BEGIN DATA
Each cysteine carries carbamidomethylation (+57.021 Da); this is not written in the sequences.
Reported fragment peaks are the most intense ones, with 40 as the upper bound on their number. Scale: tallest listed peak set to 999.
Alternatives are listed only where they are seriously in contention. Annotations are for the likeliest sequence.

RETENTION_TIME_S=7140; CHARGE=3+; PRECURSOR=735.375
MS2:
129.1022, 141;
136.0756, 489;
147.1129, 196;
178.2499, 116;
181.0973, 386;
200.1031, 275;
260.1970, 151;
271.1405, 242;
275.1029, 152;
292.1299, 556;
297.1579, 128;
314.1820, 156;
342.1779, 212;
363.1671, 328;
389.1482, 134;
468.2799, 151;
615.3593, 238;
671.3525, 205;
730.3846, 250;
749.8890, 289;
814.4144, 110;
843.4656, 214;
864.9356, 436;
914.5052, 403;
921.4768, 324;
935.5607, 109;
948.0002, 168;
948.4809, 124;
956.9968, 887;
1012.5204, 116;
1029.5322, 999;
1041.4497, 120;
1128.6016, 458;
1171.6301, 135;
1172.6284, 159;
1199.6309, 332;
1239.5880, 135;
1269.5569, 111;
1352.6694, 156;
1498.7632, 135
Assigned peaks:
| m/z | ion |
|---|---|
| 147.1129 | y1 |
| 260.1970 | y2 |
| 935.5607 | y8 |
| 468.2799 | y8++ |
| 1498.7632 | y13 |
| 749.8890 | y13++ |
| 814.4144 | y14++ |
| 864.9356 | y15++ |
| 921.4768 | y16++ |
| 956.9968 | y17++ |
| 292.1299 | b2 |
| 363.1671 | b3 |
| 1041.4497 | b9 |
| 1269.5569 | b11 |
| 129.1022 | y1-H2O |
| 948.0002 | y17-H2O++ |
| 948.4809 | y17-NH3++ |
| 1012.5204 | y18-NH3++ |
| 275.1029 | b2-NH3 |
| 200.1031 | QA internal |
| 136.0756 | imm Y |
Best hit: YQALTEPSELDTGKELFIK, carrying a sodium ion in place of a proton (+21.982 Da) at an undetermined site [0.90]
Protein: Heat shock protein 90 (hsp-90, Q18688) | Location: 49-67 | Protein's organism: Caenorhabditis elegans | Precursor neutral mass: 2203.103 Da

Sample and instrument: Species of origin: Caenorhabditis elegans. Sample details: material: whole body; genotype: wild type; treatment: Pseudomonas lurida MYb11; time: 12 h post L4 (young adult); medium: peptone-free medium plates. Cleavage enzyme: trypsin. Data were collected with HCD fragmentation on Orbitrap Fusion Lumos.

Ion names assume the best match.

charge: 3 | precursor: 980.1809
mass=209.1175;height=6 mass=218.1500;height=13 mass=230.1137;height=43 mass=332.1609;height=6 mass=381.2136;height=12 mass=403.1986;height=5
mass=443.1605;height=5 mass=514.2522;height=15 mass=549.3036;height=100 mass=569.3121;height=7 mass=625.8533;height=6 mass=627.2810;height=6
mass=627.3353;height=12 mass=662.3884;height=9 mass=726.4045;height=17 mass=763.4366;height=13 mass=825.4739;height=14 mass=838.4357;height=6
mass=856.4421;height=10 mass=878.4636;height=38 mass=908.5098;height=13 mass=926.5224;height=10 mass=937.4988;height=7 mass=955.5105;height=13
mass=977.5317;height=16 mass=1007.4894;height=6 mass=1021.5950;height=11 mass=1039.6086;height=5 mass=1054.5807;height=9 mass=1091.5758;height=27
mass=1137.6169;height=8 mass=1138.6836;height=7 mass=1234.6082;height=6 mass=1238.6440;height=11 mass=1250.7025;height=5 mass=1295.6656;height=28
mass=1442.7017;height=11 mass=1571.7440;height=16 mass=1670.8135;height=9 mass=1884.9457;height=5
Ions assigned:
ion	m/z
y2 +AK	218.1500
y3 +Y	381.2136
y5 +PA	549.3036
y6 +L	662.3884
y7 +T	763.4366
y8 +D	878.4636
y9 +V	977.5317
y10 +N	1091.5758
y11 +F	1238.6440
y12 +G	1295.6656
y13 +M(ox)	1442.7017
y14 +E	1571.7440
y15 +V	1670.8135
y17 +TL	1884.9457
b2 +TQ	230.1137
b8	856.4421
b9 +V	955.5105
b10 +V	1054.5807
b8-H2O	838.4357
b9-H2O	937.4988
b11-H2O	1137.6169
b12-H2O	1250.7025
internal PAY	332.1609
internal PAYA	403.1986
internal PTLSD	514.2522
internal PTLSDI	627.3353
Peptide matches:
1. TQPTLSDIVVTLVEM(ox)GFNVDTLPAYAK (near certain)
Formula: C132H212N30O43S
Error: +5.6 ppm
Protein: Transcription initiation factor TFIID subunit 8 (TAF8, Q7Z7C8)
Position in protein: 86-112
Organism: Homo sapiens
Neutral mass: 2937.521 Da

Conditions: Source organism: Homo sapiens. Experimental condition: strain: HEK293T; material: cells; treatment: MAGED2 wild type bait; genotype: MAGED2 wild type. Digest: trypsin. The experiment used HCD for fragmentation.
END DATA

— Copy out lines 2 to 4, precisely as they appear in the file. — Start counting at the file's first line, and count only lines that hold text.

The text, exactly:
Reported fragment peaks are the most intense ones, with 40 as the upper bound on their number. Scale: tallest listed peak set to 999.
Alternatives are listed only where they are seriously in contention. Annotations are for the likeliest sequence.

RETENTION_TIME_S=7140; CHARGE=3+; PRECURSOR=735.375